Prescription drugs should be almost free, and in fact they already are


For a long time, people have debated the price of drugs in the United States. This is stupid. Today, about 90% of all prescriptions are for generic drugs. Probably the percentage should be higher than that (it is 97% in China). Generic prescription drugs should be like Tylenol – almost free. In fact, they’re almost free already.

Quick: Name the most important new drugs of the past 20 years. Difficult question, right? There haven’t been any new drugs so important that ordinary people know their names. I used to say, “except for Viagra”, which always made people laugh. But in fact, Viagra is now off-patent and available in generic form – at $ 0.15 a pill, from Kroger.

Generics quickly made up almost all prescriptions. In 2005, 60% of prescriptions were for generics. In 2019, 90% were. Even for the remaining 10% of patented drugs, generics could be substituted. A March 2021 study found that of 169 million brand name prescriptions paid for by Medicare, 30% of the prescriptions affected were generics available. In addition to this, brand name drugs were often used to fill “open prescriptions” when generics were available.

Biotechists have told us about the amazing new drugs on the horizon. The reality is that patented drugs have lost 75% of their market share in just 15 years, which is the sort of figure from Blockbuster Video. Instead, what has happened is that the same old drugs are now available at incredible new prices.

A 2017 study estimated the costs of producing the World Health Organization’s Model List of Essential Medicines, including hundreds of generic drugs. Most of them cost less than $ 0.10 per pill.

If you want to see the lowest generic drug prices, go to GoodRx.com. Here are the ten most commonly prescribed drugs in 2020 and their lowest retail prices, at the time of writing:

1: Atorvastatin (Lipitor): $ 17.56 for 180 pills ($ 0.0978 / pill) at Price Chopper.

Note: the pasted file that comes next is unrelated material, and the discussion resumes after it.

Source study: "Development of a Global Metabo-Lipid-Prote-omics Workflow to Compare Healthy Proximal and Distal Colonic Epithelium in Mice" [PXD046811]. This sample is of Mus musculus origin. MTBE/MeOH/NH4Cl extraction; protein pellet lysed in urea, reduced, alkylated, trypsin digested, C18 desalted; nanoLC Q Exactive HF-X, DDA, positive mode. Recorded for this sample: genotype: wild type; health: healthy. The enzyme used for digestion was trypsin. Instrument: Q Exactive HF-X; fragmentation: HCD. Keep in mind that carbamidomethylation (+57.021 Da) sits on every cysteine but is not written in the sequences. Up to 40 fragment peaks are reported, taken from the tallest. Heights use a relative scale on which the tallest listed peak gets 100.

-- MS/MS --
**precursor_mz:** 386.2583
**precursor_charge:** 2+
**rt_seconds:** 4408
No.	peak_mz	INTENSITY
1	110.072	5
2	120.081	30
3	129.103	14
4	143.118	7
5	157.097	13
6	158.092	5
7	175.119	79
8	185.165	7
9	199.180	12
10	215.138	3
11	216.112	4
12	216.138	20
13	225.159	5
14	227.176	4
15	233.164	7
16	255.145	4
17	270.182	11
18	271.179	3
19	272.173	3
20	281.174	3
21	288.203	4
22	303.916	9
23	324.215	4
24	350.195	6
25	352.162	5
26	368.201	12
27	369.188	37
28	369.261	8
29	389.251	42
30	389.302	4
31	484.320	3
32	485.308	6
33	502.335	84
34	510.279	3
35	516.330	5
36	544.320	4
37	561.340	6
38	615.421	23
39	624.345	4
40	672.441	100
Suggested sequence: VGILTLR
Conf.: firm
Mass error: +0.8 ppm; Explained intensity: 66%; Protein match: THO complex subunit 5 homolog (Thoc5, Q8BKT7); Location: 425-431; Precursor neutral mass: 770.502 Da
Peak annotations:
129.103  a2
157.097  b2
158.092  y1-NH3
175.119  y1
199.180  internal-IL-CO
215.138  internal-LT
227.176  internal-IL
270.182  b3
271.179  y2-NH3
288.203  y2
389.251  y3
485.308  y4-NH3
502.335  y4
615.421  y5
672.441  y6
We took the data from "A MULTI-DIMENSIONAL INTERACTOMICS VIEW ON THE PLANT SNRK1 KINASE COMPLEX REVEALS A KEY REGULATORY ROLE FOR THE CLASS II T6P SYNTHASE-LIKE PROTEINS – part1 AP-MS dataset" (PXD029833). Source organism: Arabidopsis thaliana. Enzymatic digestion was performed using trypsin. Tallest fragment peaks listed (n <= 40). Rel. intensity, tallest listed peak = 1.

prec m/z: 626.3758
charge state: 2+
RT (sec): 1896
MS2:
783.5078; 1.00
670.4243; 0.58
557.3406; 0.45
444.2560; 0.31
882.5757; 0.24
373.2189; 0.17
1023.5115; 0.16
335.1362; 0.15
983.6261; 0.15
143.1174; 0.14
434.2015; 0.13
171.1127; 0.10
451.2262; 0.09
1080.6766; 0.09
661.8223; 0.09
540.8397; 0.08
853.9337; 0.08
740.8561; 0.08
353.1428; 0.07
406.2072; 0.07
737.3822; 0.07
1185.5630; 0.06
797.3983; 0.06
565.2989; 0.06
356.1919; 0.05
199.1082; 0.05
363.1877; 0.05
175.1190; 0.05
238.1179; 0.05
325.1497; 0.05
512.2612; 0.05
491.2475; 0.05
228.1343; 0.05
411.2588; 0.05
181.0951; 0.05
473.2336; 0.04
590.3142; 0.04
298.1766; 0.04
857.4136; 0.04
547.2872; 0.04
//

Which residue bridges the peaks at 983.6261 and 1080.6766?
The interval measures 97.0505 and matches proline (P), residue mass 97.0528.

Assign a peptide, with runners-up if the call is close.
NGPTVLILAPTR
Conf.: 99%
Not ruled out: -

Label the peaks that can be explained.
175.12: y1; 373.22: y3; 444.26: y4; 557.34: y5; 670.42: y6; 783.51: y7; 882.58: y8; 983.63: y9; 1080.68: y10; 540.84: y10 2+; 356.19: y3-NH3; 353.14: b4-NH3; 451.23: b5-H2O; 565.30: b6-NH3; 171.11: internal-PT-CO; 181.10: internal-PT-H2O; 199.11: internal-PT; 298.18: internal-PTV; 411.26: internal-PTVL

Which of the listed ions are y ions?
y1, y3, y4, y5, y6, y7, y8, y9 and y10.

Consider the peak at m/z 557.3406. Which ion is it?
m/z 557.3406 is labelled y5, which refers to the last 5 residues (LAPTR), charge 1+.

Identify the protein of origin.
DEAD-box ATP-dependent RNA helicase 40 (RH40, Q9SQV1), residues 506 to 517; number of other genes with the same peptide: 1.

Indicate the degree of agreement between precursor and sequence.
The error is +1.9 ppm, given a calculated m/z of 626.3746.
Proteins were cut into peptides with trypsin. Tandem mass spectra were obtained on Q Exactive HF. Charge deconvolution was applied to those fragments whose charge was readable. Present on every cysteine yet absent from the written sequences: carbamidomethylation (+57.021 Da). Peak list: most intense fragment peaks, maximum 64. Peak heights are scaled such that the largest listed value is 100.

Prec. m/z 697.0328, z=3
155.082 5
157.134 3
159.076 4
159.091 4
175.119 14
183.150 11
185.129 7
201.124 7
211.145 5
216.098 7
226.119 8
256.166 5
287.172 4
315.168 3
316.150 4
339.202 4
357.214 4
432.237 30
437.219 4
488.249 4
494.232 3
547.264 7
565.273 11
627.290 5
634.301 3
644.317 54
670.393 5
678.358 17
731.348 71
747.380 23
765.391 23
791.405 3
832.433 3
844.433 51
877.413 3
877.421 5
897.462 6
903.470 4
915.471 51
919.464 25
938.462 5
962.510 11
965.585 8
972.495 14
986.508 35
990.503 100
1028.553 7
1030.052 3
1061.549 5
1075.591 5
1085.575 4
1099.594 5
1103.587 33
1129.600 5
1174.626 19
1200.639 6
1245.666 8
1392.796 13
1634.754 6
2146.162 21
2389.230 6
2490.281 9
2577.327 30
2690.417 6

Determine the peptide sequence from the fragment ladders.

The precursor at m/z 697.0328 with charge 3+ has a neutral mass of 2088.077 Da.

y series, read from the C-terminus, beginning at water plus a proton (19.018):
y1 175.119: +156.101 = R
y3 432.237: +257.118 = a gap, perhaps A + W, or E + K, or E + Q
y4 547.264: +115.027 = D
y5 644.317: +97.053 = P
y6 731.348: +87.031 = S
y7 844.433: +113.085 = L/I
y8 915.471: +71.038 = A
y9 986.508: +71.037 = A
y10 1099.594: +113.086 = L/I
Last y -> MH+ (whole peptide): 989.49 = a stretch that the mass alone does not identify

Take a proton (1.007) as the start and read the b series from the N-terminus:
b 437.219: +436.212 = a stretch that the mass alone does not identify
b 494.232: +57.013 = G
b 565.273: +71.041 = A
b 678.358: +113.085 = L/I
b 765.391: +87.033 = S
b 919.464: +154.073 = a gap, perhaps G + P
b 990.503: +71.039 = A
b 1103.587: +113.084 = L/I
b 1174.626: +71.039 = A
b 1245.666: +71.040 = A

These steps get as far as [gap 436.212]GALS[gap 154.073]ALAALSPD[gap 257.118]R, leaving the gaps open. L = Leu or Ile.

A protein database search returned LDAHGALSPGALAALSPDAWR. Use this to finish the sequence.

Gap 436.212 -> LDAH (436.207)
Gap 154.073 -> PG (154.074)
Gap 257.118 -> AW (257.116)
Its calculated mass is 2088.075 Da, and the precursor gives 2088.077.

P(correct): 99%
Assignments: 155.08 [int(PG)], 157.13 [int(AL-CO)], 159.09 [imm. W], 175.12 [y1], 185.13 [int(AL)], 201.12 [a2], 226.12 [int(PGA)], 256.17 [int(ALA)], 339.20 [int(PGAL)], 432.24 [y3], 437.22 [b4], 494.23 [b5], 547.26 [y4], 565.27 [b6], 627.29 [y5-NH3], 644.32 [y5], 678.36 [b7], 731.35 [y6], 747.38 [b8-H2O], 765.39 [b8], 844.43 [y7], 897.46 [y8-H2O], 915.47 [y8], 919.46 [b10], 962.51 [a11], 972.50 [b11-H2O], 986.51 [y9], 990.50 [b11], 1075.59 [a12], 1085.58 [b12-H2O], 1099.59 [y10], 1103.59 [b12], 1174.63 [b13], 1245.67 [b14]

2: Lisinopril (Zestril, Prvinil): $ 14.39 for 180 tablets ($ 0.0799 / tablet) at Kroger Pharmacy.

3: Albuterol (Ventolin, Proair, Proventil): Five inhalers for $ 101 ($ 20.20 / inhaler) at Walgreens.

4: Levothyroxine (Euthyrox, Synthroid, Levo-T, Unithroid, Levoxyl): $ 18.49 for 180 pills ($ 0.1027 per pill) at Kroger Pharmacy.

5: Amlodipine (Norvasc): $ 11.44 for 90 tablets ($ 0.127 / tablet) at Stop n Shop.

6: Gabapentin (Neurontin): $ 15.60 for 270 tablets ($ 0.0578 / tablet) at Stop n Shop.

7: Omeprazole (Prilosec): $ 18.63 for 180 tablets ($ 0.1035 / tablet) from Wegmans.

8: Metformin (Glucophage): $ 15.81 for 360 tablets ($ 0.043 9 / tablet) at Kroger Pharmacy.

9: Losartan (Cozaar): $ 19.26 for 180 pills ($ 0.1078 / pill) at Kroger Pharmacy.

10: Hydrocodone / Acetaminophen (Vicodin, Lorcet, Norco, Xodol, Hycet): $ 27.17 for 180 tablets ($ 0.150 / tablet) at Price Chopper.

For some reason, people are still debating Medicare prescription drug benefits. Medicare, or any other publicly funded health service, should only prescribe generic drugs. These should be paid for by the patients, as I’m sure they can afford the cost of $ 20. Unfortunately Medicare can probably find a way to spend $ 5,000 on generic drugs with a market value of $ 12.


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